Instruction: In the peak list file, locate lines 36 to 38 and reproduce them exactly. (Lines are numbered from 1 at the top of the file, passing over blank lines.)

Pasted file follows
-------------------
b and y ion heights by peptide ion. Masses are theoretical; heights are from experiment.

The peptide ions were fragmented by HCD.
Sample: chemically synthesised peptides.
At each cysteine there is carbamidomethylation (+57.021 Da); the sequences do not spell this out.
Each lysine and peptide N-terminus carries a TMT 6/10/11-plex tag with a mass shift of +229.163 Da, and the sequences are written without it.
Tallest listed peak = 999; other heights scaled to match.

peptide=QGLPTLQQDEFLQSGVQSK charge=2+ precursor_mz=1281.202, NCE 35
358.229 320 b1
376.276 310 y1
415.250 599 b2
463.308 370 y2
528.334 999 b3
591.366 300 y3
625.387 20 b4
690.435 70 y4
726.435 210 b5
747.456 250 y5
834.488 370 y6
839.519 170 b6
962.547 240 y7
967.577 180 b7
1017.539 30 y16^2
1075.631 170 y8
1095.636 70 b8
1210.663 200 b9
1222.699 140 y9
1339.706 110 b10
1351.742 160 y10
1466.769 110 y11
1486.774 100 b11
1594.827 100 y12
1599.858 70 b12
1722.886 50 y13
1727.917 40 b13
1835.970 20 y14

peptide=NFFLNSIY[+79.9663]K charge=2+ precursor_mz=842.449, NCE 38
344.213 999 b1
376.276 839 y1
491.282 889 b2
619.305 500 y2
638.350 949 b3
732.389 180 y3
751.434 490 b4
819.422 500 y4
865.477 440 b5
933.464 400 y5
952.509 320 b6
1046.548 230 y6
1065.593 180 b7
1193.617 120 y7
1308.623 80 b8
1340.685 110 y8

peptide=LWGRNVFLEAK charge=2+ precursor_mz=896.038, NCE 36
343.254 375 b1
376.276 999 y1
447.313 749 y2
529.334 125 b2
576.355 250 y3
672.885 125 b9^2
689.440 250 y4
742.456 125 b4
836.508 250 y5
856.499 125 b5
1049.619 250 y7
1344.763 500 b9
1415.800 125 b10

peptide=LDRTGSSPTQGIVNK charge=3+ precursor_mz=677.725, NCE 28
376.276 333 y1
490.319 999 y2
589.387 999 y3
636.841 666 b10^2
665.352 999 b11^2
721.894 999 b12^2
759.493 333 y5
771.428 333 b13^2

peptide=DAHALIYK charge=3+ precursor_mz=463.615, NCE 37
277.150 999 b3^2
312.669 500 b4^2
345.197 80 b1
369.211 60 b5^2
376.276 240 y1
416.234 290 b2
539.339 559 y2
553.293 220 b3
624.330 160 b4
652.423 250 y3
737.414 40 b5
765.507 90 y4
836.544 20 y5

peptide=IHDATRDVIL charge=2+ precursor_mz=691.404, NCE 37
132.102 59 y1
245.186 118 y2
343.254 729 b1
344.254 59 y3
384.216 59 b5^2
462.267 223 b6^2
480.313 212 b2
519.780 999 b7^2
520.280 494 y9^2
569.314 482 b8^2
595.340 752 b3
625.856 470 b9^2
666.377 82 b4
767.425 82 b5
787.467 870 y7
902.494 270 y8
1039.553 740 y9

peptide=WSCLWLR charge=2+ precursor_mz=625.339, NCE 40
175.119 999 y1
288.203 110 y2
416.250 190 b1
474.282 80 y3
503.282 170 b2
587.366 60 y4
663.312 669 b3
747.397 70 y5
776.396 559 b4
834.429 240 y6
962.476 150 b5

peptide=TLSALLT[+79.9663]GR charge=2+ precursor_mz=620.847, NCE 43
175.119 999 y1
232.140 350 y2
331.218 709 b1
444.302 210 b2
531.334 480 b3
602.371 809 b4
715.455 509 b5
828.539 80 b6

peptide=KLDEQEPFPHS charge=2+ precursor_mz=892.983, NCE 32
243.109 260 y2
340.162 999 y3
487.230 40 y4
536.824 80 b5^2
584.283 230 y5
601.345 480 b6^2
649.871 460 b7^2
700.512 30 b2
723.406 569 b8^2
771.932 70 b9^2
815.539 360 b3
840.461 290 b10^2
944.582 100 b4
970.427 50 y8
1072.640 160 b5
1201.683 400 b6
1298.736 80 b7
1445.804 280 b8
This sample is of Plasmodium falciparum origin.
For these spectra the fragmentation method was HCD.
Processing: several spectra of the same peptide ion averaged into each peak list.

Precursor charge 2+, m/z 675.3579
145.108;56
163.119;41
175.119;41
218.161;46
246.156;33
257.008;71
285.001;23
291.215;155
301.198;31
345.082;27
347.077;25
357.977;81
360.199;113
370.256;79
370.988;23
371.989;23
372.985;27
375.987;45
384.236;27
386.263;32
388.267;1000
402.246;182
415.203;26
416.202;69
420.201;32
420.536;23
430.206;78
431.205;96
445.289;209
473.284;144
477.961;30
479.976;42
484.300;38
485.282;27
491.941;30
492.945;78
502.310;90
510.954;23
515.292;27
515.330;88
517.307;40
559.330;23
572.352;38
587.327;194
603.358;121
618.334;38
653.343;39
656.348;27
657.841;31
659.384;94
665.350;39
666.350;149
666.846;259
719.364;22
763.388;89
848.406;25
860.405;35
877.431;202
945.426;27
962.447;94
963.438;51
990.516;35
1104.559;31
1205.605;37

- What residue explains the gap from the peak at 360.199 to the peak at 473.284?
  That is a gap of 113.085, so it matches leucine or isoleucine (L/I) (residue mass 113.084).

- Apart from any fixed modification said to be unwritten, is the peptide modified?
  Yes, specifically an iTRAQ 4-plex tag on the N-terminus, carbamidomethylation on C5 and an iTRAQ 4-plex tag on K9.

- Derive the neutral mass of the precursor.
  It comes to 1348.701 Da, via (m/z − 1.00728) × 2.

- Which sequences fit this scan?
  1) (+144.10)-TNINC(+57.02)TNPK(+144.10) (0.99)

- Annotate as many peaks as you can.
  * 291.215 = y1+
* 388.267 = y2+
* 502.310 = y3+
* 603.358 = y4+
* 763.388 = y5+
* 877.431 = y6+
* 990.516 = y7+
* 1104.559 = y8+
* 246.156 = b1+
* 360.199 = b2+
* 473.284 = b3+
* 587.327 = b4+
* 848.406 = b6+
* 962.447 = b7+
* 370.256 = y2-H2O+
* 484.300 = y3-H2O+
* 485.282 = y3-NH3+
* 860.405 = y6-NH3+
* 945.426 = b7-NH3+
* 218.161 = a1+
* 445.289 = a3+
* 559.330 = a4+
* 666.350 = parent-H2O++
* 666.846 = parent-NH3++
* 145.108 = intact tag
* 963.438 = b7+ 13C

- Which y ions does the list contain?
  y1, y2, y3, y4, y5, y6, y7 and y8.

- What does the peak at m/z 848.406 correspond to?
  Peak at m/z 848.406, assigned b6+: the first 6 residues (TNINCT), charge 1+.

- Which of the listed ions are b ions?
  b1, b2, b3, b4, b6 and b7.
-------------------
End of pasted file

peptide=NFFLNSIY[+79.9663]K charge=2+ precursor_mz=842.449, NCE 38
344.213 999 b1
376.276 839 y1